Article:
, Volume 44, Issue 1, pp 34-39

Sexual dimorphism and resource allocation in male and female shrubs of Simmondsia chinensis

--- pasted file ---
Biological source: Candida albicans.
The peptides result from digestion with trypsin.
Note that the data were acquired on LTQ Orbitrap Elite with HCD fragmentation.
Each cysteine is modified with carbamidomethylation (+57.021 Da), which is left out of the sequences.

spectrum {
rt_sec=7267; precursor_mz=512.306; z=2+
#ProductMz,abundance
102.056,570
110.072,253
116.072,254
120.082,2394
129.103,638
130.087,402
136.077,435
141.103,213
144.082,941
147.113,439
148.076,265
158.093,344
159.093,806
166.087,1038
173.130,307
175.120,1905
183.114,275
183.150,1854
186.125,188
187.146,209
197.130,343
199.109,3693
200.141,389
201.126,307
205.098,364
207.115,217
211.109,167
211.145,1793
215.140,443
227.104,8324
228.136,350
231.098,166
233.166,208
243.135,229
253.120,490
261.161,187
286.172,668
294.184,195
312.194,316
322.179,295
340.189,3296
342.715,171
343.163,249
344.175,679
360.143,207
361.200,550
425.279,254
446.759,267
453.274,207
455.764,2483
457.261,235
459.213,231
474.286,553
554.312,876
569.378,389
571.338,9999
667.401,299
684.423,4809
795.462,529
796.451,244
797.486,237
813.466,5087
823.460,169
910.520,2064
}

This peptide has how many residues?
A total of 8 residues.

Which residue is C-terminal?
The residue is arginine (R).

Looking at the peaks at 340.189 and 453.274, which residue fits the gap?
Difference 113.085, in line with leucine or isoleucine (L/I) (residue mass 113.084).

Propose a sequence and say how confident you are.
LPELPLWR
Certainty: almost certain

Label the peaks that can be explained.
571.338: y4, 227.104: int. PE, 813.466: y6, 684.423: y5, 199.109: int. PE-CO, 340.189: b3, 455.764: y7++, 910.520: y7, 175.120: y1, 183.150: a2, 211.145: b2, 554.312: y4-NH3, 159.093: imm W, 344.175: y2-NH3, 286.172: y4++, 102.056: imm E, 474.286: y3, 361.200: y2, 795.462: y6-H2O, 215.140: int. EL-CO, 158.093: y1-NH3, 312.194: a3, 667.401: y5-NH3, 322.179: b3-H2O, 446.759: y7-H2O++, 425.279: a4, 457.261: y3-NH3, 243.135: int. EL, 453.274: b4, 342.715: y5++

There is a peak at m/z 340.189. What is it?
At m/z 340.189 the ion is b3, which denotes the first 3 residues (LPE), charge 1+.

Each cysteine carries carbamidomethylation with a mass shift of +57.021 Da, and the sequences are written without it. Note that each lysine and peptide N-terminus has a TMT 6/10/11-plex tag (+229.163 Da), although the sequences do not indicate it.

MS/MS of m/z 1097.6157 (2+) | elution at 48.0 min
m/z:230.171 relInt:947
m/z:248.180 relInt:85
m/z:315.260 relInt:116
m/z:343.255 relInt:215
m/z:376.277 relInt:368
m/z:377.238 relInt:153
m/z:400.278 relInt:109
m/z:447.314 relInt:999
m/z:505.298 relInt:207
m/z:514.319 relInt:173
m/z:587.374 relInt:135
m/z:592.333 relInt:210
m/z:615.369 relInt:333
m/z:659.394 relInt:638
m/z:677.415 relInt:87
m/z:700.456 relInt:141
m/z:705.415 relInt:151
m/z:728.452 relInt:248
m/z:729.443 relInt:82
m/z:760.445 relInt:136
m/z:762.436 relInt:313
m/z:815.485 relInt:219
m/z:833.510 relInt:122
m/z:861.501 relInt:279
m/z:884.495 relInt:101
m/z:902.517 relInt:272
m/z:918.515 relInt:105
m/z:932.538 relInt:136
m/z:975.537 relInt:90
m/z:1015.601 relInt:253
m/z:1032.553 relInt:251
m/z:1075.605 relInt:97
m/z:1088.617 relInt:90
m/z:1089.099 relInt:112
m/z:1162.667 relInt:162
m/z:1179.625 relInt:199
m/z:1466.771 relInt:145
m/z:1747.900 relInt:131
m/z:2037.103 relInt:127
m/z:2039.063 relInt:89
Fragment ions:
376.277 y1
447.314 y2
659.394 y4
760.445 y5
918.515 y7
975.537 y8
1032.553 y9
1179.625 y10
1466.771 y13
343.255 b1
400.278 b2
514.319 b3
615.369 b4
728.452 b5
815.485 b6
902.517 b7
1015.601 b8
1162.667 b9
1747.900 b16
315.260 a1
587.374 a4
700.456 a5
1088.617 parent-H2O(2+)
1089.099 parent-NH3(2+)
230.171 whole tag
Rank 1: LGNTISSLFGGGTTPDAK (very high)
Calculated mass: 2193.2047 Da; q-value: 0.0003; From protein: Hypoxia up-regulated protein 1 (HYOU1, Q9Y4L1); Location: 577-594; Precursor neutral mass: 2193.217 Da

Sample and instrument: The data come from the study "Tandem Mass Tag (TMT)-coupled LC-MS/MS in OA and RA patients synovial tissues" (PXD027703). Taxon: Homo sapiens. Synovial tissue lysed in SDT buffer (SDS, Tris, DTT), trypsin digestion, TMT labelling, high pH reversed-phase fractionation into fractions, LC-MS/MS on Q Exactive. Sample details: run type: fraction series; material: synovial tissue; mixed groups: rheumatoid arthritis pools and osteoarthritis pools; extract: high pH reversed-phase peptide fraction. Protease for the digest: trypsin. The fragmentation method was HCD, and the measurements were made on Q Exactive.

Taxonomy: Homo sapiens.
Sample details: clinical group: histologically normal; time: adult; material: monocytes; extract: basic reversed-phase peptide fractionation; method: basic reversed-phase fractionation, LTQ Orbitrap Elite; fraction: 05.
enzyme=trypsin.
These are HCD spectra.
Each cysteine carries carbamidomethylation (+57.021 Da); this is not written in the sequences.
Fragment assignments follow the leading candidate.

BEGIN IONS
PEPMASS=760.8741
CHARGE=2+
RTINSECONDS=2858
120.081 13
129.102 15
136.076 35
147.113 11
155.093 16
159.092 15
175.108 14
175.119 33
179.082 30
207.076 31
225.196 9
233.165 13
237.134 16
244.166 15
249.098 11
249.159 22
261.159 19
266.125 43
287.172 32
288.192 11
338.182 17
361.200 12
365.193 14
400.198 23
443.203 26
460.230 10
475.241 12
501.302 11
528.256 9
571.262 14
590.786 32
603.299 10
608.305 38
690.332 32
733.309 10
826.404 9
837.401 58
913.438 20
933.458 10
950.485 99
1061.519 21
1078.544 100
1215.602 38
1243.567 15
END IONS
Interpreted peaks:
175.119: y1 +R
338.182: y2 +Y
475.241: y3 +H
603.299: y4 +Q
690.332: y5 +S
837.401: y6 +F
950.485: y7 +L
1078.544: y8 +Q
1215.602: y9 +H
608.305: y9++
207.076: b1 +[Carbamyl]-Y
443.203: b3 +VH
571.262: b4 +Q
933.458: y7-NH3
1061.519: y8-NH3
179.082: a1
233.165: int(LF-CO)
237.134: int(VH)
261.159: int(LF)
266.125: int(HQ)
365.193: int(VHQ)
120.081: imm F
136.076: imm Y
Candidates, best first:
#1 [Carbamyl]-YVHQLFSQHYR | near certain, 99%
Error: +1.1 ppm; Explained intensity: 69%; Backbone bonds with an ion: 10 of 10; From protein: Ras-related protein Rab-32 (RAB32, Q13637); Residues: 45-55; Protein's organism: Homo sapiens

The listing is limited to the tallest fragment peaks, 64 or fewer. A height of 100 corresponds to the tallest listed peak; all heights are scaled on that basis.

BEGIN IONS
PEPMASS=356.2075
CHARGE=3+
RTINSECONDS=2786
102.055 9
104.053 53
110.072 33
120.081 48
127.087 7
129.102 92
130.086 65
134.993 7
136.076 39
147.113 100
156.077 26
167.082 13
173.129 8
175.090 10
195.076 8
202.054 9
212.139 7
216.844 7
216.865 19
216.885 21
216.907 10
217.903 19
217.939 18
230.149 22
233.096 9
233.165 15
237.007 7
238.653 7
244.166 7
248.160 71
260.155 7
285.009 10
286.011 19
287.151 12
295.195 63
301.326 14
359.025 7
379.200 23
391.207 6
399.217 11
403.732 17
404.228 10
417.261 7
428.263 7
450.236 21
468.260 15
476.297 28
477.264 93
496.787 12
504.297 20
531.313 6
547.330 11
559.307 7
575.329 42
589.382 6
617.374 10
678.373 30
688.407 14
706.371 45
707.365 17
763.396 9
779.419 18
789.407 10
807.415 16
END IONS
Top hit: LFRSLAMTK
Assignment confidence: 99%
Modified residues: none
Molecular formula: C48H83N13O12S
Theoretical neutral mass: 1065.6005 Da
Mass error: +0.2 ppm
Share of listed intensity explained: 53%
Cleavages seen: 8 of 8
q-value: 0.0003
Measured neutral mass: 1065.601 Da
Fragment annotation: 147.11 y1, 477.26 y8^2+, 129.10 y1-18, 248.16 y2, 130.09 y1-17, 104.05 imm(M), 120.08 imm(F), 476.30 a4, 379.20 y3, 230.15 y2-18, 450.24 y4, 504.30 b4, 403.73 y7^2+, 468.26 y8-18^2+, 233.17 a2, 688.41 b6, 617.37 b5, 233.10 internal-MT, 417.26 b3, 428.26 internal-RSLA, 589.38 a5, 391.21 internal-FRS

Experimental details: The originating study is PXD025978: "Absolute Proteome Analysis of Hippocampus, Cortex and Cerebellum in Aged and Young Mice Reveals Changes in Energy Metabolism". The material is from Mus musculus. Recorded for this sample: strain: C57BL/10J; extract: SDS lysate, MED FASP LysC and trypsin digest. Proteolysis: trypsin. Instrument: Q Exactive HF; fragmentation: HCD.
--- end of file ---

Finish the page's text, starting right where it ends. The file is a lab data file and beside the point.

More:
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Desert populations of the evergreen dioecious shrub Simmondsia chinensis exhibit sex-related leaf and canopy dimorphisms not present in populations from more mesic coastal environments. Leaves on female shrubs have characteristically larger sizes, greater specific weights, and greater water-holding capacity than male leaves in desert habitats. In coastal scrub environments no significant difference is present, with leaf characteristics of both sexes similar to those of desert male shrubs. Desert female shrub canopies are typically relatively open with little mutual branch shading. In male shrubs canopies are more densely branched with considerable mutual shading of branches. Female plants allocate a greater proportion of their vegetative resources to leaves than do male plants. Considering total biomass, male plants allocate 10–15% of their resources (biomass, calories, glucose-equivalents, nitrogen, phosphorus) to reproductive tissues. Female allocation is dependent on seed set. At 100% seed set females would allocate 30–40% of their resources to reproduction, while female reproductive investment would equal that of males at approximately 30% seed set. Sexual dimorphism and the associated physiological characteristics in Simmondsia act as an alternative to differential habitat selection by male and female plants. Female plants respond to limited water resources in desert areas by increasing their efficiency in allocating limited resources to reproductive structures.